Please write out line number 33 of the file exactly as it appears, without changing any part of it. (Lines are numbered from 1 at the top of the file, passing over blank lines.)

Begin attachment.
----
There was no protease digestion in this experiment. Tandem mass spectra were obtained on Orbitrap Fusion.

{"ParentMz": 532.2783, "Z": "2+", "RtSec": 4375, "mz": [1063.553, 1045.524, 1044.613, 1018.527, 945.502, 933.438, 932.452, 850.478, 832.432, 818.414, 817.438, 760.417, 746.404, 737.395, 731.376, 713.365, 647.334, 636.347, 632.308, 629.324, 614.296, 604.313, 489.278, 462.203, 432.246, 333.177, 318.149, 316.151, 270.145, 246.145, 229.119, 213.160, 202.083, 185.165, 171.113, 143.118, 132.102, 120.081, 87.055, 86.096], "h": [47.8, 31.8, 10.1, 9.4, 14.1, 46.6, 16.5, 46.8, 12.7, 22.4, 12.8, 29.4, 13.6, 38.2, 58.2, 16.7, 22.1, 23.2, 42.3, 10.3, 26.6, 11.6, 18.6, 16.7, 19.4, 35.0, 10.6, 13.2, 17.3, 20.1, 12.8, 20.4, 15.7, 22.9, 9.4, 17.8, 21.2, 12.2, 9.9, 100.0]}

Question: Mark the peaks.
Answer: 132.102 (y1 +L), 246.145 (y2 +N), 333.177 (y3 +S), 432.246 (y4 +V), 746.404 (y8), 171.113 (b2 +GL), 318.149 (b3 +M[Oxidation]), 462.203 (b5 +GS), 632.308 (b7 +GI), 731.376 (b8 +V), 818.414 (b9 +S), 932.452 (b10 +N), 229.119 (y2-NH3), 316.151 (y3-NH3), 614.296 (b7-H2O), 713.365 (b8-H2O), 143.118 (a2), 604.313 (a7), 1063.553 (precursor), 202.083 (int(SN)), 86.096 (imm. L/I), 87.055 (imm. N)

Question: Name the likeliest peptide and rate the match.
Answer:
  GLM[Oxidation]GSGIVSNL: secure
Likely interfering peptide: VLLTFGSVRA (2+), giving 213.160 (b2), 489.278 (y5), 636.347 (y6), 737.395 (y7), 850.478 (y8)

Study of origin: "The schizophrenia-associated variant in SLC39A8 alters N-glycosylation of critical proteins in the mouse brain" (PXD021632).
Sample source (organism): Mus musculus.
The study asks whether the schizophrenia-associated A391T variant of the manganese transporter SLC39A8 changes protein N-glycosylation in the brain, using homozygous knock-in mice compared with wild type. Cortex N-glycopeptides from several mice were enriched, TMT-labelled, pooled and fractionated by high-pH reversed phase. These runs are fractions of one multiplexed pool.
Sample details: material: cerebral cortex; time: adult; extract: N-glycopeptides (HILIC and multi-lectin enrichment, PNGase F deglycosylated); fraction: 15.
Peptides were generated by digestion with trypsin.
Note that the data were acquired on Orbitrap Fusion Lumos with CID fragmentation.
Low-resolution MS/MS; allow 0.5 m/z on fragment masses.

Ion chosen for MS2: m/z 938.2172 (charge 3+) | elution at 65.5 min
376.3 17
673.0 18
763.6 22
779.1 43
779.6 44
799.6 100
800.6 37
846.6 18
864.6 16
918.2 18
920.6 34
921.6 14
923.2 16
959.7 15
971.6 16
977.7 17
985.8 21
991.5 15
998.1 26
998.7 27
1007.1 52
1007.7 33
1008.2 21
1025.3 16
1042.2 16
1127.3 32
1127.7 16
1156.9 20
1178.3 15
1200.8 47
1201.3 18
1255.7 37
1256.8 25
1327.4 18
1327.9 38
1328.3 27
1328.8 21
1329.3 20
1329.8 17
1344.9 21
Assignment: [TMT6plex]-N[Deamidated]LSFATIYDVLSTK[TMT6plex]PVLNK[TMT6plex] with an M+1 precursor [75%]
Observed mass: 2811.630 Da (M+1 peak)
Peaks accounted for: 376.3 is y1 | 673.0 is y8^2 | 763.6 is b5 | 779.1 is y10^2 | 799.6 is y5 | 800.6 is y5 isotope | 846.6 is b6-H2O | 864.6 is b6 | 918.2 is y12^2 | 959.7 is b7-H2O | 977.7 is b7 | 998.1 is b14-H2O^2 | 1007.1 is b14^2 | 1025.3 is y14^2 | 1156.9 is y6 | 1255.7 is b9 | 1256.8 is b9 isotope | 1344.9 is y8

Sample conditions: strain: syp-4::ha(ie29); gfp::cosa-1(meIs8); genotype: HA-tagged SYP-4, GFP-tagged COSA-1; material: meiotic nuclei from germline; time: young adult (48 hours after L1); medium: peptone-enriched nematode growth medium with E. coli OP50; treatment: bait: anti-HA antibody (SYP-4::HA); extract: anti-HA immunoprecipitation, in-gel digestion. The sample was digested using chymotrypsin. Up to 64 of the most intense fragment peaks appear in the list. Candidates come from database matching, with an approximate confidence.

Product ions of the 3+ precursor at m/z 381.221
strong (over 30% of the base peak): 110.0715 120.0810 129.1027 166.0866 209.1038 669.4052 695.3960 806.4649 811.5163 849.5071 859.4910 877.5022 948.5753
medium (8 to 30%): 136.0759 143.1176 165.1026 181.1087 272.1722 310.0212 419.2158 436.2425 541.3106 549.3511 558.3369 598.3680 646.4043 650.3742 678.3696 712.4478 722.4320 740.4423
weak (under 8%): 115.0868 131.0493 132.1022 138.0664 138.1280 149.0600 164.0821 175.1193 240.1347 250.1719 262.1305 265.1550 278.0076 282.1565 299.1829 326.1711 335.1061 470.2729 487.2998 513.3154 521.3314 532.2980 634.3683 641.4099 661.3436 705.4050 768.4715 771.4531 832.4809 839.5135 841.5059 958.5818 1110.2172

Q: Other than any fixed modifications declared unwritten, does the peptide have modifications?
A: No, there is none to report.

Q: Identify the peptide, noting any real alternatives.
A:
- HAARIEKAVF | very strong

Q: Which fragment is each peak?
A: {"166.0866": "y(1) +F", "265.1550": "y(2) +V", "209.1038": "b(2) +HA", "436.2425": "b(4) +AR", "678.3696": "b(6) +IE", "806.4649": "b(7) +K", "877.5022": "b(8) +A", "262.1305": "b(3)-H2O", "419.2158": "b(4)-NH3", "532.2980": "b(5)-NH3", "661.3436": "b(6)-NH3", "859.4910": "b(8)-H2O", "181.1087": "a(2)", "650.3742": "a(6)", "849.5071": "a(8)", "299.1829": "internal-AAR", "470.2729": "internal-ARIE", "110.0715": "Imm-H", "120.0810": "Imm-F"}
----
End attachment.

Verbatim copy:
985.8 21